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Raila should go for Mt Kenya running mate, Ruto shouldn't

LEONARD KHAFAFA
By Leonard Khafafa | November 10th 2021

ODM leader Raila Odinga with former Gatanga MP Peter Kenneth and other ODM officials during a rally in Eastleigh, Nairobi on Sunday, November 7, 2021. [David Njaaga, Standard]

So far, Deputy President William Ruto and former PM Raila Odinga are seemingly the lead contenders.

Other candidates have, in my view, been corralled into a corner where they can only be, at best, running mates of the dominant two.

However, that they are running mates does not diminish their political value. In fact, the quality of combination of presidential candidate and running mate will determine who carries the day in next year’s elections. Discounting the impact of the youth, who have been precluded from meaningful contribution by dint of their dismal voter registration, the ethnic calculus becomes the linchpin of any winning duo.

Take, for instance, the DP’s bid. Ruto has campaigned indefatigably for the last four years. Even when his opponents hoped he would burn out, he shows no signs of slowing down. He has set his sights on the finishing line, traversing the country looking for votes. Acutely aware that the central Kenya vote is crucial in his bid, he has engaged in a charm offensive in the region.

However, for Ruto to succeed, he must bring on board votes from other ethnic communities. To that end, he should resist the urge to appoint a running mate from Mt Kenya. Doing so would raise hackles in those who would see it as the perpetuation of the Kalenjin-Kikuyu political hegemony. It would further alienate communities excluded from the core of Kenyan leadership.

The DP has a wide pool to choose from. He could take on former VP Kalonzo Musyoka and bag the Eastern vote. He could also bring on board former deputy PM Musalia Mudavadi and thus consolidate the crucial Western vote. Of the two, Mudavadi’s value is more significant because of sheer numbers from the populous Luhya community. He also brings with him the genteel style of leadership reminiscent of effective former President Mwai Kibaki. He would be the perfect yin to the yang of the DP’s abrasive approach.

On the other hand, Raila's ideal presidential bid is predicated on the choice of a running mate from the Kikuyu nation. Former Gatanga MP Peter Kenneth and former Gichugu MP Martha Karua are some of the names that have been suggested. However, in contemplating Kenneth, Odinga should consider his national appeal. Having failed, first as a presidential candidate, then later, as a gubernatorial contestant, Kenneth’s political stock has been dwindling.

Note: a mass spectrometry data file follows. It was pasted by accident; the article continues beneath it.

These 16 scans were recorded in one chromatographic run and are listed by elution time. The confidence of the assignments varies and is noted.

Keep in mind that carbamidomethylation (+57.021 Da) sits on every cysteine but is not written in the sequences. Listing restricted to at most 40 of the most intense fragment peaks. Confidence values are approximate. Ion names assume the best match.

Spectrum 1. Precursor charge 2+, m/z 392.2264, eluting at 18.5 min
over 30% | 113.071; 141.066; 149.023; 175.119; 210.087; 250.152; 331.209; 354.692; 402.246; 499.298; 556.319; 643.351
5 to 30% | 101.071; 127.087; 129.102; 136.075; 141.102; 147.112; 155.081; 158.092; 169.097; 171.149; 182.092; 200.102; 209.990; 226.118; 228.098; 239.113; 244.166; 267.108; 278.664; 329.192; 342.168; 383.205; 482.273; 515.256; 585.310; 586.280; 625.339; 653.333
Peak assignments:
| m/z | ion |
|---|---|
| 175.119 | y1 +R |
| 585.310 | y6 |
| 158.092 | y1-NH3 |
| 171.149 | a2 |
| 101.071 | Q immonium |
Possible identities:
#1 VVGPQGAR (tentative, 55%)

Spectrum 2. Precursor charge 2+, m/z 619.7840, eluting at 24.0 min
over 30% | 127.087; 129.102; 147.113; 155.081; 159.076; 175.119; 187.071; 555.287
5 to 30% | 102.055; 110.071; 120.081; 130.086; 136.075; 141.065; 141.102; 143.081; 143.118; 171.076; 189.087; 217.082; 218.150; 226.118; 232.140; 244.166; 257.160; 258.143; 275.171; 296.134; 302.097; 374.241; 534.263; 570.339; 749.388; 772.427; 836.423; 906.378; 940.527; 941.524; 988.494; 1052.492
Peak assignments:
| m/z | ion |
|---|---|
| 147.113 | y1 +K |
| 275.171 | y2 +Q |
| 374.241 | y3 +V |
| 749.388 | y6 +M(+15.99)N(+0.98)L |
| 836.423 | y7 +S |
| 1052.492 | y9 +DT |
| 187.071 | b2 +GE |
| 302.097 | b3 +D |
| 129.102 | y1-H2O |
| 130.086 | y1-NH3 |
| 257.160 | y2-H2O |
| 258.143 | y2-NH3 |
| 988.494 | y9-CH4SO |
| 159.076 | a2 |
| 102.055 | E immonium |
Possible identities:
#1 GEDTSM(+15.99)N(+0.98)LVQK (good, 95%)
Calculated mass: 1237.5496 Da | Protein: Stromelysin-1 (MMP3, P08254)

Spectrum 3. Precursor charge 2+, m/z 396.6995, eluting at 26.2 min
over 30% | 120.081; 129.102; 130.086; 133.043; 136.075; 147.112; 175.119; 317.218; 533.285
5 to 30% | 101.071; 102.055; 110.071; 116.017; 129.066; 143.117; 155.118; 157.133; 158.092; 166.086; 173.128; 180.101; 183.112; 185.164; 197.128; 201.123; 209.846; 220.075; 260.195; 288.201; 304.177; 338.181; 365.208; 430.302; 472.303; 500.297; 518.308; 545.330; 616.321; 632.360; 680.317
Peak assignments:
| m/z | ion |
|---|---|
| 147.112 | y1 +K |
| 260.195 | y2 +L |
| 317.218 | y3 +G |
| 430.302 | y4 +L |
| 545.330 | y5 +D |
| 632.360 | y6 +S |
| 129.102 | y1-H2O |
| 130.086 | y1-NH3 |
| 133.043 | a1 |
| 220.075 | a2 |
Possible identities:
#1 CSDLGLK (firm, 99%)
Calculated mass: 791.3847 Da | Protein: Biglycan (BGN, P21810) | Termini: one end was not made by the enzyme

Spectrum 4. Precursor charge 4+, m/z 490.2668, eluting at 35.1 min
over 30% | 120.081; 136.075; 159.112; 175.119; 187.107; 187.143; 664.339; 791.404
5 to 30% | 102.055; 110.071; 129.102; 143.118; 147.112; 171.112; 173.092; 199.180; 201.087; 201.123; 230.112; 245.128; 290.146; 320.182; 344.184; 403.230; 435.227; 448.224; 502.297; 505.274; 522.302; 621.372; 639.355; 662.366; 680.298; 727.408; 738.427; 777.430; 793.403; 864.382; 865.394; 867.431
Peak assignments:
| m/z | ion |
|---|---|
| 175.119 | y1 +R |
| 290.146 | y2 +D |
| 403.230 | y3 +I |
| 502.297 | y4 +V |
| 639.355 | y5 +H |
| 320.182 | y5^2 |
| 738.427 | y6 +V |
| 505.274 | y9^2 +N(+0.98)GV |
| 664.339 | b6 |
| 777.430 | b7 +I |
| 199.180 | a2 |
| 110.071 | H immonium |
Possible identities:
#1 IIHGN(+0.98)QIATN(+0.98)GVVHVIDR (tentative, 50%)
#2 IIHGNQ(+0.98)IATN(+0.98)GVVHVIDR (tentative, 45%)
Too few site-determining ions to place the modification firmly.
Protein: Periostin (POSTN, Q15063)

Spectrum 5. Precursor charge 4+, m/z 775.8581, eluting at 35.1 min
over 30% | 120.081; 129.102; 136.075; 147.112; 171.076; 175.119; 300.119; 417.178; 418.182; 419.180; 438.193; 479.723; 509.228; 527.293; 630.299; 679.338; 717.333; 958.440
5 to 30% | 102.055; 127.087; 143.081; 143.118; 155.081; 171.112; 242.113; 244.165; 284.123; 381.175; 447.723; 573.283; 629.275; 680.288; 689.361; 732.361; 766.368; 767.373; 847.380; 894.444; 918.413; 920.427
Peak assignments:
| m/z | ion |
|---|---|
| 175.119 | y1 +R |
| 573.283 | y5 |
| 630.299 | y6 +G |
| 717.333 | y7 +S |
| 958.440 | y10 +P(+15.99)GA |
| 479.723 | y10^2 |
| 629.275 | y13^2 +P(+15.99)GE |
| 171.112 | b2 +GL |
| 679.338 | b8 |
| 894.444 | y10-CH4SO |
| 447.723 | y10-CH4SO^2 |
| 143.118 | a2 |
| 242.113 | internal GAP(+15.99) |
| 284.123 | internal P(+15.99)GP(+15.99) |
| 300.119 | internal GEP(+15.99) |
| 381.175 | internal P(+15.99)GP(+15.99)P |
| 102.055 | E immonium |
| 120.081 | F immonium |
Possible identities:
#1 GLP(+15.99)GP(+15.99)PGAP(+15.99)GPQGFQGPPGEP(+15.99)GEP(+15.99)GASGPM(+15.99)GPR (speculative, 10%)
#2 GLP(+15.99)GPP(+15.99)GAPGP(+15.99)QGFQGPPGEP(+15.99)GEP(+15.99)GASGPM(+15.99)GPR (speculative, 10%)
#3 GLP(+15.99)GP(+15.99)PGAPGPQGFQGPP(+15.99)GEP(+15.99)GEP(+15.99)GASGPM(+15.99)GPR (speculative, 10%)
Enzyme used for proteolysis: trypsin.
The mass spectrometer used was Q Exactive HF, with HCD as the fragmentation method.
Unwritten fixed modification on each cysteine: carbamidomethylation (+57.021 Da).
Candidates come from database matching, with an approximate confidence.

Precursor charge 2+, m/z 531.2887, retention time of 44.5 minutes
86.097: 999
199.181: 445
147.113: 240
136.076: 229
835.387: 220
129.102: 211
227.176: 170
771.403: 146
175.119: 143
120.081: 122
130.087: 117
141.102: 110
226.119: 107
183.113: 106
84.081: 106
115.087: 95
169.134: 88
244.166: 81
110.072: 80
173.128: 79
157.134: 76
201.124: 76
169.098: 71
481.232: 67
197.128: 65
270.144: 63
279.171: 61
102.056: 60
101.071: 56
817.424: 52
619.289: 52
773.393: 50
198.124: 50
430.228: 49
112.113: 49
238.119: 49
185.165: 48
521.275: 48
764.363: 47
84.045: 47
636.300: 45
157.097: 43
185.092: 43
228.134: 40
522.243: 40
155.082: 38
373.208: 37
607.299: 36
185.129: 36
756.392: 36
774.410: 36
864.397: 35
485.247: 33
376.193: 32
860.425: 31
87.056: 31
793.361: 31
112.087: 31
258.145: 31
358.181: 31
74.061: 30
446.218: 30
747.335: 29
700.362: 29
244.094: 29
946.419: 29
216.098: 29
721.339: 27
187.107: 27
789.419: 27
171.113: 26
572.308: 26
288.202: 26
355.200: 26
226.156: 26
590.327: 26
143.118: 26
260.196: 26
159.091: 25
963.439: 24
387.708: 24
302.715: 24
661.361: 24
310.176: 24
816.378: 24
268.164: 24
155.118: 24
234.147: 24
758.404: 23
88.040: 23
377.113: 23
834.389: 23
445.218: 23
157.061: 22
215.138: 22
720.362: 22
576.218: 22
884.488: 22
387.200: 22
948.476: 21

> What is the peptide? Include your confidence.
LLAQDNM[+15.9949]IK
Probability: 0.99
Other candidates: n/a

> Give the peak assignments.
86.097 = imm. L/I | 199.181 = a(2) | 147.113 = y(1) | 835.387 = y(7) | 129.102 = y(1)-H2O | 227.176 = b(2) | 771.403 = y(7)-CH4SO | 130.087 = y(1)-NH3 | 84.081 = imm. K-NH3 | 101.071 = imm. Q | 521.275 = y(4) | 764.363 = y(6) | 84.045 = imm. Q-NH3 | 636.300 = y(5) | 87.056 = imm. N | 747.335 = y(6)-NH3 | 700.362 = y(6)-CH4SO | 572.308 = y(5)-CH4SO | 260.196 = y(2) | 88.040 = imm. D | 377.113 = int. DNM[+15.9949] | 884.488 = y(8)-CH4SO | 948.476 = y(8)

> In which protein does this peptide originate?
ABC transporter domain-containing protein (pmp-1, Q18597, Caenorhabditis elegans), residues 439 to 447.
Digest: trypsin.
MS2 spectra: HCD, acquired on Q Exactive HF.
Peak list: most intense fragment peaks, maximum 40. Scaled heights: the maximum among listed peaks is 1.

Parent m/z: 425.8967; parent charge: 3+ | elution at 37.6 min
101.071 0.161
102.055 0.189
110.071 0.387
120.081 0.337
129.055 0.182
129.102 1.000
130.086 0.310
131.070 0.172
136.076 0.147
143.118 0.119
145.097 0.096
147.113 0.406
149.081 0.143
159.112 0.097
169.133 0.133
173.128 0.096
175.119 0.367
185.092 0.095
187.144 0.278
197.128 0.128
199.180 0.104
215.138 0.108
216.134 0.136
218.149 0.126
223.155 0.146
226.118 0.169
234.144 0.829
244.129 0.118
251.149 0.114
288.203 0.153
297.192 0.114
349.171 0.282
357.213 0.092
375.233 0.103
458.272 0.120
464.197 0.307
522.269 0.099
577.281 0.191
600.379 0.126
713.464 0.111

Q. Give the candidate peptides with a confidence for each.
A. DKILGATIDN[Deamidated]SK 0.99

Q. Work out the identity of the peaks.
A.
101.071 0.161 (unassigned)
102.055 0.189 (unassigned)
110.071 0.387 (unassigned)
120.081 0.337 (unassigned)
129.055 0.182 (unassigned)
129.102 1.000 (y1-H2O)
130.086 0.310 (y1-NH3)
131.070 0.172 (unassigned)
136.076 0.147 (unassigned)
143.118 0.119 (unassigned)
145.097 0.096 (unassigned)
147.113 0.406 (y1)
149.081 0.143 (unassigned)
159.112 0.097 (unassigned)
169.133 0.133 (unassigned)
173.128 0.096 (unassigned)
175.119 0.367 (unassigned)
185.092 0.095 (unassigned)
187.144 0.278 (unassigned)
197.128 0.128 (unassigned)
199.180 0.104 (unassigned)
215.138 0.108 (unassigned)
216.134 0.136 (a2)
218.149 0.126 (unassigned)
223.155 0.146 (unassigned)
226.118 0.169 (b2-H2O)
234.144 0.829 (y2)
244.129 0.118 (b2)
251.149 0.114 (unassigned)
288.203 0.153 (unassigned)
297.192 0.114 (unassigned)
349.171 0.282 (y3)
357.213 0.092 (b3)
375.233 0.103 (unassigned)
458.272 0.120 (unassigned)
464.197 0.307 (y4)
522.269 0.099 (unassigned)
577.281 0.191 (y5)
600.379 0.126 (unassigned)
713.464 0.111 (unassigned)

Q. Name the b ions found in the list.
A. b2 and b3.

Karua, although she is renowned nationally for her courageous confrontation of misrule, suffers one disadvantage. She does not appeal to the patriarchal nature of the Mt Kenya community.

These are some challenges the dominant presidential candidates must surmount. Ruto must free himself of the baggage of the failures of the Jubilee administration. He cannot eat his cake and have it–at once taking credit for the achievements of the Uhuru administration whilst absolving himself of blame for its misdeeds. Perhaps being expelled from Jubilee, as the party has threatened, will see him race to the finish without the baggage of internecine party wars. Ruto also has to shed off the unsavoury image that associates his fabulous wealth with graft.

Raila's task is more onerous. First, he must stop prevaricating on the announcement of his presidential bid. Second, his international assignments as the African Union’s high representative for infrastructure are doing him a great disservice. They may have enhanced his reputation as an international figure but done little in terms of local politics where mileage is gained by the number of rallies and funerals one attends.

Raila also has to contend with the perception that he is a 'project' of the Uhuru administration. An outright endorsement from the president would be the poisoned chalice that confirms it. Yet, without such an endorsement, it would be difficult to burst the Raila myth in a region socialised to the idea that he is a dangerous man.

For now, the two-horse race is too close to call. For the contestants, it will be down to the wire!

-The writer is a public policy analyst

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